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Another Shake-Up in the Works for Bloomberg BusinessWeek’s MBA Rankings

bloombergbwWhen Duke’s Fuqua School of Business shot to the top of Bloomberg BusinessWeek’s 2014 rankings, Fuqua celebrated, but many others in the admissions world scratched their heads. How could a school ranked 22nd in student satisfaction kick long-standing, top-ranked schools to the curb? (FYI : Duke had only ever finished in BW’s top five once, 14 years ago, when it came in fifth.)

Amid widespread questions of credibility regarding the new methodology that led to the 2014 results, Bloomberg BW this week (March 16) emailed business school officials to say that it has plans for yet another overhaul of its rankings methodology and plans to publish a new ranking incorporating new and differently weighted core metrics next October. It also announced that beginning with the October publication, its MBA rankings will now be published annually, a major shift from the biennial schedule it has upheld since the BW rankings launched in 1988.

The system that generated the eyebrow-raising 2014 results was based on three core metrics: student satisfaction, recruiter opinion and the research published by a business school’s faculty. In this next overhaul, Bloomberg BW says it plans to scrap the intellectual capital metric and include Class of 2014 placement rates three months after graduation and starting compensation for the combined classes of 2012-2014. These metrics will each be weighted 10 percent. Meanwhile, the weight given to student satisfaction surveys will drop significantly, to 15 percent from 45 percent. A newly introduced survey of alumni will count for 30 percent of the overall score. Finally, its survey of corporate recruiters will also carry less weight, down to 35 percent from 45 percent, and will rely on a single year’s worth of employer opinion data.

Phew. That’s a lot of changes to keep track of, but the main shift, toward including more pay and placement data and weighting it more heavily than student satisfaction, will make Bloomberg BW’s new methodology more in line with many of the other popular rankings, which place greater importance on pay and placement data. Bloomberg BW says that it plans to use 2014 pay and placement data, even though newer data will be available in time for the forthcoming rankings, scheduled to be published in October. The magazine did not explain why it has chosen to use year-old data.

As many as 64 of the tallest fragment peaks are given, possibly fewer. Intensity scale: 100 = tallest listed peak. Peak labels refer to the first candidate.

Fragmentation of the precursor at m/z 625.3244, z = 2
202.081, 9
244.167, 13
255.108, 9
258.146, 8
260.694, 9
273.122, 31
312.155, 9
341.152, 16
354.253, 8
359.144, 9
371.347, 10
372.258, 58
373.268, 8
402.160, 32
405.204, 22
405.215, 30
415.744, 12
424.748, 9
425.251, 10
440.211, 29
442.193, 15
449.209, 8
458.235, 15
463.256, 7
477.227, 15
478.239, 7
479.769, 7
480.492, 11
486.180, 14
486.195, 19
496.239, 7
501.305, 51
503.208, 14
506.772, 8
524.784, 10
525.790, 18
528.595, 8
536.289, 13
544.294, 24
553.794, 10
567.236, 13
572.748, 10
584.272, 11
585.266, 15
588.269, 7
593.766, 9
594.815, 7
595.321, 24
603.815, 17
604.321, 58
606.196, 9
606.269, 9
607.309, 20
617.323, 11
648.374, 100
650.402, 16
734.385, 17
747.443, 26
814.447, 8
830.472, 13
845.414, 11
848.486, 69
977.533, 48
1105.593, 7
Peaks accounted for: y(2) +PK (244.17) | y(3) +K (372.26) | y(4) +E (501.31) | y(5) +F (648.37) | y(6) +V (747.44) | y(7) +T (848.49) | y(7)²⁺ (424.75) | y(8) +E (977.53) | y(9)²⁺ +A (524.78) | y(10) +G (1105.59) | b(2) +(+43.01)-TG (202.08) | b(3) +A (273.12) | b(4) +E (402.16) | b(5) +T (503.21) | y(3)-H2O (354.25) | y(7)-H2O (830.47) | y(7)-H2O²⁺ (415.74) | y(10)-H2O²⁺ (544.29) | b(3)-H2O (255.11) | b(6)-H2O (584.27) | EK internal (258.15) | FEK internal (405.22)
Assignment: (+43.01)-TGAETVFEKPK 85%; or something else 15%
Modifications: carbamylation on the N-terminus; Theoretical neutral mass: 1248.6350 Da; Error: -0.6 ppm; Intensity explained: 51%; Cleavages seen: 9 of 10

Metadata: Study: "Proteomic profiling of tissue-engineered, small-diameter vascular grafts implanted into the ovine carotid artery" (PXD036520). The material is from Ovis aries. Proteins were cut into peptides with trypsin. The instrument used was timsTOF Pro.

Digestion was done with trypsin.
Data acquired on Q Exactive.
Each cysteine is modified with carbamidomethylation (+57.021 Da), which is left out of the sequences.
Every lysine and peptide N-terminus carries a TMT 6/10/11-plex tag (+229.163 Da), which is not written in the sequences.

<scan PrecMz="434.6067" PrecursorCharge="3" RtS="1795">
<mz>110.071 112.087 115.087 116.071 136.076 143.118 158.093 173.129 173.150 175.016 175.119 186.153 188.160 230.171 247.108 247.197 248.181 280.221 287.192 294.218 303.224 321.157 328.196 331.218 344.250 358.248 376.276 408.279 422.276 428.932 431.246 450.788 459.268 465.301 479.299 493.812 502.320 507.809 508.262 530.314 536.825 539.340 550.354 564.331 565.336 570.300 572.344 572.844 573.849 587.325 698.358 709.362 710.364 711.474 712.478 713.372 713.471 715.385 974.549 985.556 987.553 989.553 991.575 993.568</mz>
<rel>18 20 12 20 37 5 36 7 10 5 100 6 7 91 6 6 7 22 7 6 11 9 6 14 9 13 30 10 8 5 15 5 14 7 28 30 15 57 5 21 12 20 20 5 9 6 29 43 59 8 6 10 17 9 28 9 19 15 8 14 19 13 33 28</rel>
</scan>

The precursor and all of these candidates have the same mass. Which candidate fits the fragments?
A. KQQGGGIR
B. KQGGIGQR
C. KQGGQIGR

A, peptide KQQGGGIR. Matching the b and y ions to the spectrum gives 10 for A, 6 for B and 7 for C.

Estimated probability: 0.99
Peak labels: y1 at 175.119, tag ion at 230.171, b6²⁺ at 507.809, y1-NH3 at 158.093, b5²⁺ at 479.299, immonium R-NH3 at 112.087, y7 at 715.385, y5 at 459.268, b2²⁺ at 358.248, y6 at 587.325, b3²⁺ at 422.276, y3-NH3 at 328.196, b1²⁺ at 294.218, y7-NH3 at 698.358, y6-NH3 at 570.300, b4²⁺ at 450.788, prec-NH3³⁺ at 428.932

Here’s exactly  what Bloomberg BW said it its message to business school officials regarding the changes:

“We will strengthen the focus of our Full-Time MBA Rankings methodology by evaluating how well programs help graduates achieve their career goals. As such, we will no longer rank schools on faculty research output (the portion of our previous rankings model called Intellectual Capital). We will also introduce an alumni survey, and we will include more employment outcome data in our rankings model.”

In addition to increasing the frequency of its full-time MBA rankings to every year, the magazine also announced that its undergraduate business school rankings will be published annually each spring, beginning in spring 2016. Meanwhile, the magazine plans to cease its Executive MBA and executive education rankings, but it will now publish its part-time MBA rankings annually, alongside its full-time MBA rankings.

As always, those of us here at Clear Admit encourage prospective applicants to use rankings as just one of many data points when determining which MBA program or programs might best meet your individual needs and goals, especially as those ranking the schools themselves still seem to have some tinkering to do.